by Janet Behan
Diedre, a smartly dressed woman in he seventies, tears into the room, cheeks blazing, a wild look in her eye. She wears good coat with a Hermes silk square at the neck. Although she probably got this from a charity shop.
Some of the time she is reading, some of the time she is digressing, some of the time she is telling her story from memory.
Oh sorry, sorry. Sorry I’m late. I couldn’t leave the flat until I’d finished, I’ve been awake for two nights, in fact I couldn’t even get up out of the chair, I HAVE BEEN WRITING! I have been writing! Finally.
(she pulls a pile of dog-eared paper, torn from a diary, out of her handbag)
And I’m sorry, I can’t read it in instalments and I know you have the rule, the ten minute rule and I don’t know how long it is anyway, but I know – I must read it all out to you straightaway and tonight I’ll never have the courage again if it’s not tonight. I haven’t told anyone this story and I am seventy two years of age , not a soul. I’ve been up for two nights writing and I know – not like me, I know, I’ve been coming to this class for what is it? Twelve weeks and never written as much as a word but I don’t know why, I just started and then I couldn’t stop so anyway, I have to read it all out to you now or I won’t have the courage, I’ll just destroy it – I mean – look! I’ve written it all in this tiny diary, only meant to make a few notes and once I’d started I just had to carry on, didn’t even get up out of my chair to look for proper paper, I didn’t dare stop, and – anyway, anyway, here it is. I – That is Realtine. It must be called Realtine, I just feel it must. Don’t ask me why.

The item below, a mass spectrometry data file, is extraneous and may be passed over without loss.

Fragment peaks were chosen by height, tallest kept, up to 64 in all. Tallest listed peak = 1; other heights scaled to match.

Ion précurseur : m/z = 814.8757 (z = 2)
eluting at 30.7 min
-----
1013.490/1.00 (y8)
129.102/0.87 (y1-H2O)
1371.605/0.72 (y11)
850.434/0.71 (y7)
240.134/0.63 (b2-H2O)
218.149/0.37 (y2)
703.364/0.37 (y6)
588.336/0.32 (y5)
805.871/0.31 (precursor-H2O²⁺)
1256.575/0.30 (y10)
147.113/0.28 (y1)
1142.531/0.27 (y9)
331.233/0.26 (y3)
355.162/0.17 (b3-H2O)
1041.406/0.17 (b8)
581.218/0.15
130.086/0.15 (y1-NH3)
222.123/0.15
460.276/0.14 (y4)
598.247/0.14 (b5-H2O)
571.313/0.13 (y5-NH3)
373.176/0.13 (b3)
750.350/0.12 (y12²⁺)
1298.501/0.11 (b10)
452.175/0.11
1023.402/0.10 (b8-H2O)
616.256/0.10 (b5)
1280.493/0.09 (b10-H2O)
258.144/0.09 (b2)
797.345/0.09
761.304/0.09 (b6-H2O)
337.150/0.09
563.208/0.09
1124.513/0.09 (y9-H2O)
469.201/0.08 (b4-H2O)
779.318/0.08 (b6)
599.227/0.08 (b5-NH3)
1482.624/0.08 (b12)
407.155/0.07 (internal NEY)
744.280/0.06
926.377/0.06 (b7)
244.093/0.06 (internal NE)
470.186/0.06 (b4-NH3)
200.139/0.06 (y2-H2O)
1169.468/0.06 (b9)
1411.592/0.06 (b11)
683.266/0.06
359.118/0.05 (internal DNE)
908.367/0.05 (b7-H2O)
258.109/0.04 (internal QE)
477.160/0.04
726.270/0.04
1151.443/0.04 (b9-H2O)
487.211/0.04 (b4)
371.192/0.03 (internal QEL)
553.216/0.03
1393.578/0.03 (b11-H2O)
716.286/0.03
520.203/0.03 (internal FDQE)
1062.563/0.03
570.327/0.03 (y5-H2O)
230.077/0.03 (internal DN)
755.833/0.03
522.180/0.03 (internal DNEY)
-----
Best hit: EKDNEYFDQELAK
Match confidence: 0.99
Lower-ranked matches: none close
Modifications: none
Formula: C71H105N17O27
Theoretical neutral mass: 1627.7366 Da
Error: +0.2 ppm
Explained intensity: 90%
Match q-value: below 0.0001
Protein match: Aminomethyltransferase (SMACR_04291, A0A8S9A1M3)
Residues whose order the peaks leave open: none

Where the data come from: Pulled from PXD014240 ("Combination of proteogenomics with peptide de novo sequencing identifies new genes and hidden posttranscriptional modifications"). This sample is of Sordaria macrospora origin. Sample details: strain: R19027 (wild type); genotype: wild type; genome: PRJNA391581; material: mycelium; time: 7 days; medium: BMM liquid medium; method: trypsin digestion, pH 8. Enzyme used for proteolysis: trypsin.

You have to understand, I had to go back right into the early years of my, that is to say, Realtine’s, childhood otherwise the story doesn’t make any sense, so just bear with me. I was – you know, I think I said last week, or at some stage at any rate – we were country people, I won’t say where, that’s confidential, I still have cousins there and it’s a small place. I’ve called it Bally Buff, but I just made that up, the real location is, as I say, to remain confidential. Not that I’ve anything to be ashamed about. I mean, it was a shame. But I’m not a-shamed. Well, maybe a little. Anyway, anyway.